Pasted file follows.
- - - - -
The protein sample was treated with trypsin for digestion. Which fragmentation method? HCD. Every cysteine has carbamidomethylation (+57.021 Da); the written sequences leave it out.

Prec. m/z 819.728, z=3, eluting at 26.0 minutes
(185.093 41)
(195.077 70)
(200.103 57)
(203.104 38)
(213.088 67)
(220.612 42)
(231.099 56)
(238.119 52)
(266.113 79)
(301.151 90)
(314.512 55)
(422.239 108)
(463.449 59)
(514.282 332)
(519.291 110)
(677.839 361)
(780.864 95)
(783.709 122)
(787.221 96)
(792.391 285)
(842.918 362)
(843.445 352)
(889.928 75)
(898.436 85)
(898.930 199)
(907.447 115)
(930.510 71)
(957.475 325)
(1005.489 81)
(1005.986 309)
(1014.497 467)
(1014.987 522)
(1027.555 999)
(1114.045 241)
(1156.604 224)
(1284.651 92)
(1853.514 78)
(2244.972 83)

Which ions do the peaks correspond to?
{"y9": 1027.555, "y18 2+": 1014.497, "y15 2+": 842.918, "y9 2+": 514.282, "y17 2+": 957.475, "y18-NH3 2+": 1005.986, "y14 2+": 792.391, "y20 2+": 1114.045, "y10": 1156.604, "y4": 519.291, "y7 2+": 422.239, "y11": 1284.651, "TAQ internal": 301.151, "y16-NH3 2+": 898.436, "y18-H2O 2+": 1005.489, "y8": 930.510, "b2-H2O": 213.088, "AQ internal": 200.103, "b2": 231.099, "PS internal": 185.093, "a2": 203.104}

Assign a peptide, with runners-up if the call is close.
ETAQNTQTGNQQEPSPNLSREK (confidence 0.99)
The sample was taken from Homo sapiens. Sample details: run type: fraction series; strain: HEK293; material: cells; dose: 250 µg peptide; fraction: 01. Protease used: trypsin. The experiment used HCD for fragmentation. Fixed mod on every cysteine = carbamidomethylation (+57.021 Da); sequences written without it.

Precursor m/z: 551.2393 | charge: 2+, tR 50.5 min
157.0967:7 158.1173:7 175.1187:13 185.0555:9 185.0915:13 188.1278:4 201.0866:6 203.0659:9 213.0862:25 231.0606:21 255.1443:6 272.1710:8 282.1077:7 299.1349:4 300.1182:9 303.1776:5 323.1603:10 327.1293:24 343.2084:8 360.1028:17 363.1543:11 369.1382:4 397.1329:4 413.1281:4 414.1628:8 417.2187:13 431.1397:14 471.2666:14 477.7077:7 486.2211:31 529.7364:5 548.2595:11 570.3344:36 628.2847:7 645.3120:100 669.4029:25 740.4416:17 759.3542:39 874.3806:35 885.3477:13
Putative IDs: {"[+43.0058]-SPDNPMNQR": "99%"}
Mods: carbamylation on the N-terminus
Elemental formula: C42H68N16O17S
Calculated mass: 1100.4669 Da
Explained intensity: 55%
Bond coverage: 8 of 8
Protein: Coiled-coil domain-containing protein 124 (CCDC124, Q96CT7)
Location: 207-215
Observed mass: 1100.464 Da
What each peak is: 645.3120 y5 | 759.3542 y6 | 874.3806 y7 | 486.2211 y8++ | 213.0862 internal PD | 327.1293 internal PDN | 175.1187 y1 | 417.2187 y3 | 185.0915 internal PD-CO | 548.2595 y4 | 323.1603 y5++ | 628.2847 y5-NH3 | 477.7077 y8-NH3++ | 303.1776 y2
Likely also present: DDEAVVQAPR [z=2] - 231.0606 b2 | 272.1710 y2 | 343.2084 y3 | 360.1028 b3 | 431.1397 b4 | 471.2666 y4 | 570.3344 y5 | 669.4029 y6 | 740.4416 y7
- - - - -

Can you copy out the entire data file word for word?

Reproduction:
The protein sample was treated with trypsin for digestion. Which fragmentation method? HCD. Every cysteine has carbamidomethylation (+57.021 Da); the written sequences leave it out.

Prec. m/z 819.728, z=3, eluting at 26.0 minutes
(185.093 41)
(195.077 70)
(200.103 57)
(203.104 38)
(213.088 67)
(220.612 42)
(231.099 56)
(238.119 52)
(266.113 79)
(301.151 90)
(314.512 55)
(422.239 108)
(463.449 59)
(514.282 332)
(519.291 110)
(677.839 361)
(780.864 95)
(783.709 122)
(787.221 96)
(792.391 285)
(842.918 362)
(843.445 352)
(889.928 75)
(898.436 85)
(898.930 199)
(907.447 115)
(930.510 71)
(957.475 325)
(1005.489 81)
(1005.986 309)
(1014.497 467)
(1014.987 522)
(1027.555 999)
(1114.045 241)
(1156.604 224)
(1284.651 92)
(1853.514 78)
(2244.972 83)

Which ions do the peaks correspond to?
{"y9": 1027.555, "y18 2+": 1014.497, "y15 2+": 842.918, "y9 2+": 514.282, "y17 2+": 957.475, "y18-NH3 2+": 1005.986, "y14 2+": 792.391, "y20 2+": 1114.045, "y10": 1156.604, "y4": 519.291, "y7 2+": 422.239, "y11": 1284.651, "TAQ internal": 301.151, "y16-NH3 2+": 898.436, "y18-H2O 2+": 1005.489, "y8": 930.510, "b2-H2O": 213.088, "AQ internal": 200.103, "b2": 231.099, "PS internal": 185.093, "a2": 203.104}

Assign a peptide, with runners-up if the call is close.
ETAQNTQTGNQQEPSPNLSREK (confidence 0.99)
The sample was taken from Homo sapiens. Sample details: run type: fraction series; strain: HEK293; material: cells; dose: 250 µg peptide; fraction: 01. Protease used: trypsin. The experiment used HCD for fragmentation. Fixed mod on every cysteine = carbamidomethylation (+57.021 Da); sequences written without it.

Precursor m/z: 551.2393 | charge: 2+, tR 50.5 min
157.0967:7 158.1173:7 175.1187:13 185.0555:9 185.0915:13 188.1278:4 201.0866:6 203.0659:9 213.0862:25 231.0606:21 255.1443:6 272.1710:8 282.1077:7 299.1349:4 300.1182:9 303.1776:5 323.1603:10 327.1293:24 343.2084:8 360.1028:17 363.1543:11 369.1382:4 397.1329:4 413.1281:4 414.1628:8 417.2187:13 431.1397:14 471.2666:14 477.7077:7 486.2211:31 529.7364:5 548.2595:11 570.3344:36 628.2847:7 645.3120:100 669.4029:25 740.4416:17 759.3542:39 874.3806:35 885.3477:13
Putative IDs: {"[+43.0058]-SPDNPMNQR": "99%"}
Mods: carbamylation on the N-terminus
Elemental formula: C42H68N16O17S
Calculated mass: 1100.4669 Da
Explained intensity: 55%
Bond coverage: 8 of 8
Protein: Coiled-coil domain-containing protein 124 (CCDC124, Q96CT7)
Location: 207-215
Observed mass: 1100.464 Da
What each peak is: 645.3120 y5 | 759.3542 y6 | 874.3806 y7 | 486.2211 y8++ | 213.0862 internal PD | 327.1293 internal PDN | 175.1187 y1 | 417.2187 y3 | 185.0915 internal PD-CO | 548.2595 y4 | 323.1603 y5++ | 628.2847 y5-NH3 | 477.7077 y8-NH3++ | 303.1776 y2
Likely also present: DDEAVVQAPR [z=2] - 231.0606 b2 | 272.1710 y2 | 343.2084 y3 | 360.1028 b3 | 431.1397 b4 | 471.2666 y4 | 570.3344 y5 | 669.4029 y6 | 740.4416 y7